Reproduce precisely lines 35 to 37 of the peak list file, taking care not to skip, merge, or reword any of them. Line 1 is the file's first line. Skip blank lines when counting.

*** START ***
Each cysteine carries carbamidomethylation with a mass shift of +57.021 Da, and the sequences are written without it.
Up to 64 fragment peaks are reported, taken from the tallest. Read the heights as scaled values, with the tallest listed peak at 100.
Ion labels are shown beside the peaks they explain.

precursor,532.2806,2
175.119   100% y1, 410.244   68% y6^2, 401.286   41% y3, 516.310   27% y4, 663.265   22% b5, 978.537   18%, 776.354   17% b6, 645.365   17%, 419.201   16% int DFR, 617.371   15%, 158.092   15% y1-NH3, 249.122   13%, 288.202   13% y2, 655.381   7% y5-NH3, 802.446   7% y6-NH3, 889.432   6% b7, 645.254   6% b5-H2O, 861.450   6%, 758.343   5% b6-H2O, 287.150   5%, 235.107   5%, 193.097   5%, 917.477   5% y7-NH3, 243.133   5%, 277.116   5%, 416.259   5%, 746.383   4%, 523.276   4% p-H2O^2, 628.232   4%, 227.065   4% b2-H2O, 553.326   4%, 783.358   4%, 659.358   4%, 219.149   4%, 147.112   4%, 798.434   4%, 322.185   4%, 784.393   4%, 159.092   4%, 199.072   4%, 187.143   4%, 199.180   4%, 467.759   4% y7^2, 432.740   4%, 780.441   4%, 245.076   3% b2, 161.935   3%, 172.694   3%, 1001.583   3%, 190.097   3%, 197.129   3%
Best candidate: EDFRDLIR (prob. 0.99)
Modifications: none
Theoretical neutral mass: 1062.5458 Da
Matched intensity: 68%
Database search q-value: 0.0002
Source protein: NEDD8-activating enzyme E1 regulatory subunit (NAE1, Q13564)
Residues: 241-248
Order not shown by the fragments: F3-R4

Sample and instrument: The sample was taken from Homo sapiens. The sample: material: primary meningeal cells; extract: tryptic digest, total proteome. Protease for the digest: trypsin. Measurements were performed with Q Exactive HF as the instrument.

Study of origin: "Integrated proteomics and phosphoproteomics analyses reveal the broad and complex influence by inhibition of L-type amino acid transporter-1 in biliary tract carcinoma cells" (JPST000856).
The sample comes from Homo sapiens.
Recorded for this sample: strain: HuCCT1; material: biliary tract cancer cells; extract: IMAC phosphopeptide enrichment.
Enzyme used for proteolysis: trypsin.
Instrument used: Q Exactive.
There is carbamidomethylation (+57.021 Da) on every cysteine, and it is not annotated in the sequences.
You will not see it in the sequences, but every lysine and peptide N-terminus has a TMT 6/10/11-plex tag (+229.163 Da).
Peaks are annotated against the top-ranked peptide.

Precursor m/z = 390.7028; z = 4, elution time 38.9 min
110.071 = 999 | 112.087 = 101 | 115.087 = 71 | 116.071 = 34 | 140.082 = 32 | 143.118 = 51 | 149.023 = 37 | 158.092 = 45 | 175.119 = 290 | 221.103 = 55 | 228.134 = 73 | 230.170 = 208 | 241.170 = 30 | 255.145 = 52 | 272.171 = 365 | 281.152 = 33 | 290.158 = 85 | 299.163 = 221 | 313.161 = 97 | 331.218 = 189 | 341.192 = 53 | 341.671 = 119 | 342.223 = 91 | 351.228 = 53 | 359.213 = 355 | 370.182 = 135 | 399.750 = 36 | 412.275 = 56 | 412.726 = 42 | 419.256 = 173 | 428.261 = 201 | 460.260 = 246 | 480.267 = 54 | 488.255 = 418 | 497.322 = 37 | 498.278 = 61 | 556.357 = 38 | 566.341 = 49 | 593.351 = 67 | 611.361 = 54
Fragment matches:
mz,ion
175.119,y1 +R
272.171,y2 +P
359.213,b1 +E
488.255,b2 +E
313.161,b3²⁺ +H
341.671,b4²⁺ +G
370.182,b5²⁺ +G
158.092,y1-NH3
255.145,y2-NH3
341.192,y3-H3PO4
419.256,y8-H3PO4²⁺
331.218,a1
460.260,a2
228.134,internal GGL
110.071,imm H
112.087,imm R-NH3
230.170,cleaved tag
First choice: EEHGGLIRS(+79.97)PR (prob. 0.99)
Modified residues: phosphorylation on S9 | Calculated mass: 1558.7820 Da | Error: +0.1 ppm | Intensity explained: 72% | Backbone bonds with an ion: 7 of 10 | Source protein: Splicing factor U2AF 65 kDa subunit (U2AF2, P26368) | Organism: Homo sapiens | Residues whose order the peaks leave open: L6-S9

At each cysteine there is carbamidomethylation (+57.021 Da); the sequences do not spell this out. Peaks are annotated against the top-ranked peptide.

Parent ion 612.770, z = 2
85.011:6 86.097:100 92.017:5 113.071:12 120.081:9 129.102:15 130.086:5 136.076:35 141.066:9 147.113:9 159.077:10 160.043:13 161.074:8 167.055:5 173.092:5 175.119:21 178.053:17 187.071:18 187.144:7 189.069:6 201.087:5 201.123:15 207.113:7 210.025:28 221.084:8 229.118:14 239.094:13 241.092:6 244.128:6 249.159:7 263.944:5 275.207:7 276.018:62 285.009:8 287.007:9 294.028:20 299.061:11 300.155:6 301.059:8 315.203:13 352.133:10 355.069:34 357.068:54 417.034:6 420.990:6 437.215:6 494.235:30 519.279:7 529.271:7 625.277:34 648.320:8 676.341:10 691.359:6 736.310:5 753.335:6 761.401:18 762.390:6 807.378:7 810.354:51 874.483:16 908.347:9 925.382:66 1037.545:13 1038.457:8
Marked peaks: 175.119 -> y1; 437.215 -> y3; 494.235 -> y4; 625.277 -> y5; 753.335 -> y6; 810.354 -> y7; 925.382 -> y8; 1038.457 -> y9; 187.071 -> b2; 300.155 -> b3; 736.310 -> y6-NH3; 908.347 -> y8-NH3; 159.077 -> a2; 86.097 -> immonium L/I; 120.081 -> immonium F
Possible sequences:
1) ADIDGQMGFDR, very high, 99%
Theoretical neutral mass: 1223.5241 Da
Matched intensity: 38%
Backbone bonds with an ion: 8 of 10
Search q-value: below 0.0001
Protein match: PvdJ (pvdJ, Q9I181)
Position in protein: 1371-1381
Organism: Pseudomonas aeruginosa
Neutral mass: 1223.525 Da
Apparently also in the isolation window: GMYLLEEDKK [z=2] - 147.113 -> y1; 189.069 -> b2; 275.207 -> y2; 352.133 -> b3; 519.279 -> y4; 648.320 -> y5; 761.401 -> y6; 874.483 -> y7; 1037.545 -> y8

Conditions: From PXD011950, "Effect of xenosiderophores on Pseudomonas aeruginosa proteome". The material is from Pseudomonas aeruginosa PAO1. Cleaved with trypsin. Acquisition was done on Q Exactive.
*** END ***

255.145,y2-NH3
341.192,y3-H3PO4
419.256,y8-H3PO4²⁺